Code signing certificates are quickly becoming a prevalent weapon used by cybercriminals to insert malware into programs undetected. Traditionally, certificates were meant to act as a digital signature, or the seal of approval, validating that specific code came from a trusted source and was not tampered with prior to delivery. For this reason files such as executables and scripts that are signed by certificates are often granted access privileges. It appears that cybercriminals have discovered that they can insert malware into code signing certificates and have capitalized on this opportunity. The theft of certificates has soared, and according to a report by Kapersky Lab, certificates signing malware have increased from 1,500 in 2008 to well over 6,000 currently.
This past month, Mozilla announced that some of its zero-day flaw information was compromised as far back as September 2013. Bugzilla, Mozilla’s bug tracking system, was breached by hackers who gained access to a privileged user’s account. In total, the hacker accessed 185 bugs, 53 of which were considered to be severe vulnerabilities. Although Mozilla claims that 43 of these were already patched, the hacker still had access to 10 that were not patched, meaning risk for Firefox users.
According to a study conducted by Raytheon|Websense, the healthcare sector is 340% more likely to fall victim to data theft than the baseline average across all industries. Furthermore, healthcare firms are targeted by a wider array of threats, from malware and phishing e-mails to cryptowall. Unlike the financial industry, where cybercriminals’ methods and patterns are more consistent, attack tactics in the healthcare industry change frequently. As healthcare organizations transition to the cloud, they must ensure that they have the necessary policies, controls and capabilities in place to monitor their vulnerabilities and protect their sensitive data. Their customers’ lives literally depend upon it.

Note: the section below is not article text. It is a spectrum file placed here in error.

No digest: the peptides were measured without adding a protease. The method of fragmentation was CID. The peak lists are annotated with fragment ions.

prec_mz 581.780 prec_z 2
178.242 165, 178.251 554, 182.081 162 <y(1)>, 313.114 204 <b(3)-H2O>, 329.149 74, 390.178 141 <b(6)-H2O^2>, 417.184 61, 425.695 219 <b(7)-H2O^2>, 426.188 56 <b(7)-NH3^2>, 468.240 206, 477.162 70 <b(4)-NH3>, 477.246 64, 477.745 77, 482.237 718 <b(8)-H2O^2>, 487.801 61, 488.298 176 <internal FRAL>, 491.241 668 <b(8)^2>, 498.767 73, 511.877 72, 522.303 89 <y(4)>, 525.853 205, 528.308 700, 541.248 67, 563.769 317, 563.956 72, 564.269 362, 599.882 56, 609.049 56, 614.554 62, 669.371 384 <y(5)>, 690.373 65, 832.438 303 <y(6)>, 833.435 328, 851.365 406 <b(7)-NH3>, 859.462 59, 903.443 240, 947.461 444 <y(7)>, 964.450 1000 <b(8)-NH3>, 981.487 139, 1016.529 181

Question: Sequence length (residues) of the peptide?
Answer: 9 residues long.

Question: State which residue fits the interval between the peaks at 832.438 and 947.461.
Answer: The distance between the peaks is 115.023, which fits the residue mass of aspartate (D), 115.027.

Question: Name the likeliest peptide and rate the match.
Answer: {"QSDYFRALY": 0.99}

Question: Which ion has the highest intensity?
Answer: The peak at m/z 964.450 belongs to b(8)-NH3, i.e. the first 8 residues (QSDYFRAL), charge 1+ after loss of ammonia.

Despite the looming fraud liability shift date of October 1st, the US payments industry is still far behind projected adoption rates for EMV technology. With the liability shift, merchants will be held responsible for fraud occurring from POS terminals that only accept magnetic strip cards. Major credit card brands believed that this deadline would induce a massive migration to EMV technology and the EMV Migration Forum published bold predictions about adoption rates. However, it appears that this has not been the case. Based on several reports conducted so far, it is estimated that only around 20% of payment cards as well as merchants are EMV compatible. Slow adoption is attributed to “high costs, a perceived lack of consumer demand and doubts about EMV’s ability to significantly reduce card fraud.”
The National Strategy for Trusted Identities in Cyberspace, or NSTIC, announced this September that it will be devoting $3.7 million to pilot programs focusing on developing privacy-enhancing technologies to reduce tax refund theft, protect medical information and secure online data storage.
Photo Credit: John Mcsporran